America Purpose of Life

I think I’ve got it!

I think I know how Eliza Doolittle felt on that fateful day when Professor ‘Enry ‘Iggins finally taught her how to vocalize her H’s! It’s that thrill of discovery, that shock of pleasure over a found 5-dollar bill. It comes unexpectedly, often when least expected—that sensation of sheer joy and rightness with the moment.

Or maybe it’s more of a relief for me, relief that finally I’m starting to feel some of the Spirit of Christmas.

This is the second week of Advent. In Christian theology, we’re to use this time to continue preparing for the coming savior. That means repenting bad behavior or attitudes, and spreading the joyful news of God’s love in the form of a baby boy. Last week I fell short on both counts. Last week I was too embittered by my distaste of “the holidays” and the commercialization of what, to me, is a sacred event to even think about the true joy and the love that are being shared every day, despite the shopping frenzy taking place at the center of the secular universe.

Then something wonderful happened last week at work. It was Friday actually, the end of a long week of meetings to arrange, phone calls to answer, customer needs to attend to…things of that nature. And it was a complete surprise. Earlier in the week I had asked my boss if we were going to decorate for “the holidays.” I had mentioned it not necessarily because I wanted to cave into another meaningless (in my jaundiced view) holiday expectation, but because it was on a December to-do list I’d found in my files, left by my predecessor in the position. I read the list, sighed inwardly, and trudged into my boss’s office to ask if I should get started decorating.

She was agreeable, and I put in a work ticket to have our departmental tree brought up from its storage space somewhere in the bowels of the building. I tried not to roll my eyes while they put the metal-and-plastic thing together, tried not to cheer that I wasn’t burdened with stringing the lights—even though they’d purchased a couple brand-new (not-yet-tangled) sets for us. And I tried be patient while they unearthed  the rest of the decorations from their hiding place.

When they did, it sat there next to my desk, that carton filled with shiny orbs of red and gold, and some hand-made red-white-and-blue ornaments from the Centennial year, until my boss came in, noticed them, and suggested we start decorating. She’d even gone out of her way to buy some new decorations—glittering angels in red and snowflakes in white, gold tinsel and plaid ribbon—to add to the collection.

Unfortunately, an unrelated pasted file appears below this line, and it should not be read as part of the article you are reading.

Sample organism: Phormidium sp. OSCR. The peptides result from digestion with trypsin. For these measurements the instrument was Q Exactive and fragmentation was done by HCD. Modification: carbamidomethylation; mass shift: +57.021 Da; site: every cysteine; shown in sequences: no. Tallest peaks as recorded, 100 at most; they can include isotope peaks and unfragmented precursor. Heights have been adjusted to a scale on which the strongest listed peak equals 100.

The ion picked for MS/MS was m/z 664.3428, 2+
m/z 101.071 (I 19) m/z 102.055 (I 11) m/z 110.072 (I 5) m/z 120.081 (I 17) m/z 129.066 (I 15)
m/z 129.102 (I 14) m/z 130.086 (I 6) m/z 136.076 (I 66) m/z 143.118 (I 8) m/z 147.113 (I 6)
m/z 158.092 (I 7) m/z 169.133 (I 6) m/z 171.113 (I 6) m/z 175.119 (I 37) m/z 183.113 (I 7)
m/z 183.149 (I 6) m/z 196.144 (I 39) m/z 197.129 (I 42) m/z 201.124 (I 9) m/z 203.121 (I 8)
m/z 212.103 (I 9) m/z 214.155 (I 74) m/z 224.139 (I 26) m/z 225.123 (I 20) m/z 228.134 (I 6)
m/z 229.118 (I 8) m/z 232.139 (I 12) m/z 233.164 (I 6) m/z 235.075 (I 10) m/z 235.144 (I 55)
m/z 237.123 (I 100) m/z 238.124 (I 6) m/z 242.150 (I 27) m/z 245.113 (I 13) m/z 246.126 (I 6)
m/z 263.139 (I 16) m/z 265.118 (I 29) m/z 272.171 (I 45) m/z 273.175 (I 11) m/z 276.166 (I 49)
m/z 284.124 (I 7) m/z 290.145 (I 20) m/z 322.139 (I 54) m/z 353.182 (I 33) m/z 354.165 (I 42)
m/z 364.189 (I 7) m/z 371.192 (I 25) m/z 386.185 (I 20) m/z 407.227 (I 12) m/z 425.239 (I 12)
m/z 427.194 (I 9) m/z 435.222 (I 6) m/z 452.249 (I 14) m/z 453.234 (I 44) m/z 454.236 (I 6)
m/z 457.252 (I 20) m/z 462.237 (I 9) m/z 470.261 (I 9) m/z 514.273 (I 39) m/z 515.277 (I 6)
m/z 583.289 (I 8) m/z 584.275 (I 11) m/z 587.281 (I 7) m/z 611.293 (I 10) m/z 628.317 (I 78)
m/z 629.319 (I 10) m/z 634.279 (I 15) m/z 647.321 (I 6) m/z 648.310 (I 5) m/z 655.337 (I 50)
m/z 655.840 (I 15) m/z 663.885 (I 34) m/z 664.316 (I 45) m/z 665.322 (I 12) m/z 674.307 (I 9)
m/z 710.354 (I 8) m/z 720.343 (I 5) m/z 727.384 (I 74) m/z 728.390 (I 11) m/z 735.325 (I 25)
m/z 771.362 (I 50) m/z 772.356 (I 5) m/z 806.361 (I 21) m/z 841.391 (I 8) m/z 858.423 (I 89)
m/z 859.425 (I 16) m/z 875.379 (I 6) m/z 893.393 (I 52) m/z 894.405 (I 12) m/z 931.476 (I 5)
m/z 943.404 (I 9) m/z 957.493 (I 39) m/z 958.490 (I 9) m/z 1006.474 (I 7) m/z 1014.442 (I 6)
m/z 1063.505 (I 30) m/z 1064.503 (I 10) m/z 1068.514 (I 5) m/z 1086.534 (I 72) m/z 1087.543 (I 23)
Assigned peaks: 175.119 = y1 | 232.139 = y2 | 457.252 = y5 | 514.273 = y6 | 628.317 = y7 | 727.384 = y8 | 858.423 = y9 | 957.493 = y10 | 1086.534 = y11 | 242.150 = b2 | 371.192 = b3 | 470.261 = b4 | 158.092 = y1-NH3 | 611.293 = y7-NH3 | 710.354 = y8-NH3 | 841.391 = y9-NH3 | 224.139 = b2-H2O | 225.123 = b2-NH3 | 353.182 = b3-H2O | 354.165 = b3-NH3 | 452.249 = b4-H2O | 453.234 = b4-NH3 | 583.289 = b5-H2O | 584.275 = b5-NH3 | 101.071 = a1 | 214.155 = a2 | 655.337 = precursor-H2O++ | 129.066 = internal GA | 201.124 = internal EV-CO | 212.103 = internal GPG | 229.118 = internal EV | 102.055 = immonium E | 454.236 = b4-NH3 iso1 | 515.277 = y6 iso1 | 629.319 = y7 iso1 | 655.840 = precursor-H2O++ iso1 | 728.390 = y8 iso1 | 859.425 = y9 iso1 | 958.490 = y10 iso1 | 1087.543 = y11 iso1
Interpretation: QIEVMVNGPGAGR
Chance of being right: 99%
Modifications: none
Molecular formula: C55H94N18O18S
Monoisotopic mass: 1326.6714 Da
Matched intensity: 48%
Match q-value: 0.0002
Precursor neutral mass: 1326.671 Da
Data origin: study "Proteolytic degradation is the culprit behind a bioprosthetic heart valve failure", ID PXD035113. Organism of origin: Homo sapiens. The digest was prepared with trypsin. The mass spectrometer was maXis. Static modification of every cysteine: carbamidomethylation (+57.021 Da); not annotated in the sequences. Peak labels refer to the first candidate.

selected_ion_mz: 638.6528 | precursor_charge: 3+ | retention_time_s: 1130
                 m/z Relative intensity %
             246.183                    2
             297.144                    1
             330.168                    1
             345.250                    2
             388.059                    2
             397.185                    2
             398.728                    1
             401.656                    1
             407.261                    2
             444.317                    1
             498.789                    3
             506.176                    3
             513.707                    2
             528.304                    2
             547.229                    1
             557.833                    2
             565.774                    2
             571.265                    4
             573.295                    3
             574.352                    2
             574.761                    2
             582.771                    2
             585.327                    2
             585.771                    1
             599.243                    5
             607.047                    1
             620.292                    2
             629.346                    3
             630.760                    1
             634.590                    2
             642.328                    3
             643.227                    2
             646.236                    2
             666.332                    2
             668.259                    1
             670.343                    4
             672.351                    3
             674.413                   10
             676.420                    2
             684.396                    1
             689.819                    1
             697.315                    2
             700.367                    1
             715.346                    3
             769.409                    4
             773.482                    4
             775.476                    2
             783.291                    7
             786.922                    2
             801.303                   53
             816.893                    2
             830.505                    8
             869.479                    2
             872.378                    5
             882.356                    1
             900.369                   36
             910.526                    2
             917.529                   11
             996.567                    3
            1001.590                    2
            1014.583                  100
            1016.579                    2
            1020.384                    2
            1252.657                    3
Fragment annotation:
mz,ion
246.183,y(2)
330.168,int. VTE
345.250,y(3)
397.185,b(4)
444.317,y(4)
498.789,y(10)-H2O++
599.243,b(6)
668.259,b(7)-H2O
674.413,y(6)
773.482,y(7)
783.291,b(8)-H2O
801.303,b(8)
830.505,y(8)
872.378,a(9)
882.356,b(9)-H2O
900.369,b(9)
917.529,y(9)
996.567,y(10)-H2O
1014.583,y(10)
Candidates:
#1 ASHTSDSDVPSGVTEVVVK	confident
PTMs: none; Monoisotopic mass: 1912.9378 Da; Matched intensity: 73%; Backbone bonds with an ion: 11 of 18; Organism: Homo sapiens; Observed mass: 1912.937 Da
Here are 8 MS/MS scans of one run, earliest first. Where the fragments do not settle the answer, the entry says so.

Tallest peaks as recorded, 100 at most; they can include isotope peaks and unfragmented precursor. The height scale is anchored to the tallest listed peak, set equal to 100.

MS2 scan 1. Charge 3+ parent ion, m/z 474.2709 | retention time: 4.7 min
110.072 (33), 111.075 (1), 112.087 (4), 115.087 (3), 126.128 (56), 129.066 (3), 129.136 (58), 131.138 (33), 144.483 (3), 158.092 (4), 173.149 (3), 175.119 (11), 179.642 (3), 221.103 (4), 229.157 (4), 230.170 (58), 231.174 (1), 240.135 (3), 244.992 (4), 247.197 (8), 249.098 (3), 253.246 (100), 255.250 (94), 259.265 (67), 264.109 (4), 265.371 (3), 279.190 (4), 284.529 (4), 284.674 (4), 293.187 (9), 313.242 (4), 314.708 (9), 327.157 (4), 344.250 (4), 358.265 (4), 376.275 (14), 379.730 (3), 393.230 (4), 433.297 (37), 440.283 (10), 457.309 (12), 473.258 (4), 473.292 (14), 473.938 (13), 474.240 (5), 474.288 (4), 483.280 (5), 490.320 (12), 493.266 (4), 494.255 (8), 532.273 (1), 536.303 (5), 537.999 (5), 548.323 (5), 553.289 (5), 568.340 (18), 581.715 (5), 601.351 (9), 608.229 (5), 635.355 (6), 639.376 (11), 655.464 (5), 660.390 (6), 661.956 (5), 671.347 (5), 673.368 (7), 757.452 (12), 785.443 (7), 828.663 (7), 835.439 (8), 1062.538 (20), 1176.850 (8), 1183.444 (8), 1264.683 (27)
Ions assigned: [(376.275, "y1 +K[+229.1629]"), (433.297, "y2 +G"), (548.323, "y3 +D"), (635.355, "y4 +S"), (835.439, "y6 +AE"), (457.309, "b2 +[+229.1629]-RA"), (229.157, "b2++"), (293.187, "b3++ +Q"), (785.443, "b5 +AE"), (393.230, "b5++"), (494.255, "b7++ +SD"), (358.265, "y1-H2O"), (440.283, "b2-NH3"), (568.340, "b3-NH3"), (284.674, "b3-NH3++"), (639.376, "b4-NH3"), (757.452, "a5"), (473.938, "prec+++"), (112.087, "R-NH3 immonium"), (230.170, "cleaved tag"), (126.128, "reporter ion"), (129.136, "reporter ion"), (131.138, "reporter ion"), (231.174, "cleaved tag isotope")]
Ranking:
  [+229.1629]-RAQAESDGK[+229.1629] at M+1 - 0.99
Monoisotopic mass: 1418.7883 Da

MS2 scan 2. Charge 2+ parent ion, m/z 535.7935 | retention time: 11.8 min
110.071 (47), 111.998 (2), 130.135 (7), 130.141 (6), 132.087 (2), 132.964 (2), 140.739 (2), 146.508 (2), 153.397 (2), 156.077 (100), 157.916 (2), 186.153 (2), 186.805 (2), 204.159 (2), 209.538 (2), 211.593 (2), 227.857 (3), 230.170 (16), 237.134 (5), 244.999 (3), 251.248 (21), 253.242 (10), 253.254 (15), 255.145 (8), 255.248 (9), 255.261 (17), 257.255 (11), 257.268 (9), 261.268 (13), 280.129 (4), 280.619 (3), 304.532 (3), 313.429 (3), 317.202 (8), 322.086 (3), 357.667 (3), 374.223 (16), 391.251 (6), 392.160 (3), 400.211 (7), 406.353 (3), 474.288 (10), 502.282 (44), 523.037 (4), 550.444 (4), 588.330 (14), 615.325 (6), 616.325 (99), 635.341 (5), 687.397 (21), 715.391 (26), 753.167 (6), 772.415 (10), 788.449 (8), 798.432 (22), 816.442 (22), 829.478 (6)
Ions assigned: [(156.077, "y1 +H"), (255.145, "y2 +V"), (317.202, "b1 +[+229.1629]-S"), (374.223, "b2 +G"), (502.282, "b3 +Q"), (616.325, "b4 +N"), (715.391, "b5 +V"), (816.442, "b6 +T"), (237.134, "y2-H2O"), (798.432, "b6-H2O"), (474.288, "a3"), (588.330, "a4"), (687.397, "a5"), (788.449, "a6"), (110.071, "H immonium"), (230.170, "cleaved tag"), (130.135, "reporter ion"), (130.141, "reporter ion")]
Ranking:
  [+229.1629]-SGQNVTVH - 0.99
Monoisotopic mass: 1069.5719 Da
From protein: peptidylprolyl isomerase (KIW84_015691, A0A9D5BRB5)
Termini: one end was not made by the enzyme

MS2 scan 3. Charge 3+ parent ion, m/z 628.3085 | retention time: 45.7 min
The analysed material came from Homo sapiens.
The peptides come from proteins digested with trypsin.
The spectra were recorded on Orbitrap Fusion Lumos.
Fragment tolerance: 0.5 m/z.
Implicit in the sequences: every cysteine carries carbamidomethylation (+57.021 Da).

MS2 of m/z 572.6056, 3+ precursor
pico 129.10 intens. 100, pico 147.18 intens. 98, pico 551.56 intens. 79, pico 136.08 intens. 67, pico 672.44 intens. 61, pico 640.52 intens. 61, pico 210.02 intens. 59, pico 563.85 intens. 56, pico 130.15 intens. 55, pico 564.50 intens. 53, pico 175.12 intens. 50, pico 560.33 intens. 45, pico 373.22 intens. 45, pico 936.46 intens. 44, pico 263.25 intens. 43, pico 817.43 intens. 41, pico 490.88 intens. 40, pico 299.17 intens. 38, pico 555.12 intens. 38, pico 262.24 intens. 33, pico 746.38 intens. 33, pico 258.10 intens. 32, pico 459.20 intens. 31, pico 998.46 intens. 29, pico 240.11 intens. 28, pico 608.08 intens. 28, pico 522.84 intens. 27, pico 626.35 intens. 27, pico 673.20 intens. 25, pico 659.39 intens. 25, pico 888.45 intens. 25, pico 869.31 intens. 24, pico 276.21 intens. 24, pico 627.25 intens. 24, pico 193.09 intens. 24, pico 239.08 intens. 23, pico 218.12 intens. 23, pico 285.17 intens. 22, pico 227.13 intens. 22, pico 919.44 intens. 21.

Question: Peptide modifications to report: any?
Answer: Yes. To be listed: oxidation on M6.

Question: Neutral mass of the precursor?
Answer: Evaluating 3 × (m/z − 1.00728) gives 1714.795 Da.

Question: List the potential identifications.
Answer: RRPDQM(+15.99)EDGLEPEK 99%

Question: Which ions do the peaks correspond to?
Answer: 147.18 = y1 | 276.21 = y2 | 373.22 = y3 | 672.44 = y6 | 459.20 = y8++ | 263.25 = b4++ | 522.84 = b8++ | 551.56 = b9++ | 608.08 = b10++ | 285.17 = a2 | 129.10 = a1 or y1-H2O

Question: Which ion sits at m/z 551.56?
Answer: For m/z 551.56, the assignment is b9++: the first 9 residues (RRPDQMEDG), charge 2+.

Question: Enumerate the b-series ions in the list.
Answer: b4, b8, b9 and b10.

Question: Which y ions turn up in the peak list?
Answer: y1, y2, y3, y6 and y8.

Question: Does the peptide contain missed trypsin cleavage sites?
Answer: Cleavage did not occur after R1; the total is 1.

So the two of us began hanging the ornaments, enlisting the help of one co-worker to make a bow for the top of the tree, then another (taller) colleague to attach the bow and dress the top of the tree. About an hour later, after a few walks around the tree to make sure we hadn’t missed any spots, we declared ourselves done and stood back to admire our work.

I have to say, my heart did lighten some. Maybe at this stage of my life my neural processes are just coded to react with pleasure at the sight of a decorated Christmas tree. Or maybe it was the thought that my boss—whose day is so filled with meetings and commitments and solving one problem after another that she can barely breathe—took time from her schedule to help me decorate.

And she wasn’t done either. We’d been discussing for a couple days that we needed to make sure to include traditions of other religions and cultures in our “holiday” displays but have had some difficulty finding them in local stores. On her way into the office from an appointment on Friday she stopped at a party store and found Hanukkah decorations—an electric menorah, a “Happy Hanukkah” sign in glittery silver and blue, and some more “blingy” decorations to hang from the ceiling. We found a spot for the menorah, taped the sign up, and made arrangements for the facilities team to hang the rest from the ceiling.

It was toward the end of the day when I dusted my hands, literally, glad to be done with that chore, and prepared to store the boxes until after the new year. A coworker hurrying past my desk stopped short, turned around and asked, “You got a menorah?!” She moved closer, a big smile brightening her face as clearly as the lights on the tree.

I explained that our boss had picked it up and that we had wondered whether to keep it fully lit now or to wait to light the bulbs, one each day, at the beginning of Hanukkah. She offered several suggestions on how to handle, then smiled again, placed her hand on her heart and said, “In all the years I’ve been here, we’ve never had a menorah. I feel so included!”

And that’s when it struck me. That was my epiphany of Christmas spirit. Amidst all the craziness of the workday, that one small gesture had made a meaningful impact on one person’s life. And what better message to send during Advent than to care for each other at least as well as we care for ourselves, to honor others’ traditions and heritage, even as we spread the good news of ours, and to focus more on what binds us (“the holidays”) than what separates us.

Wishing all a week of joyous discoveries.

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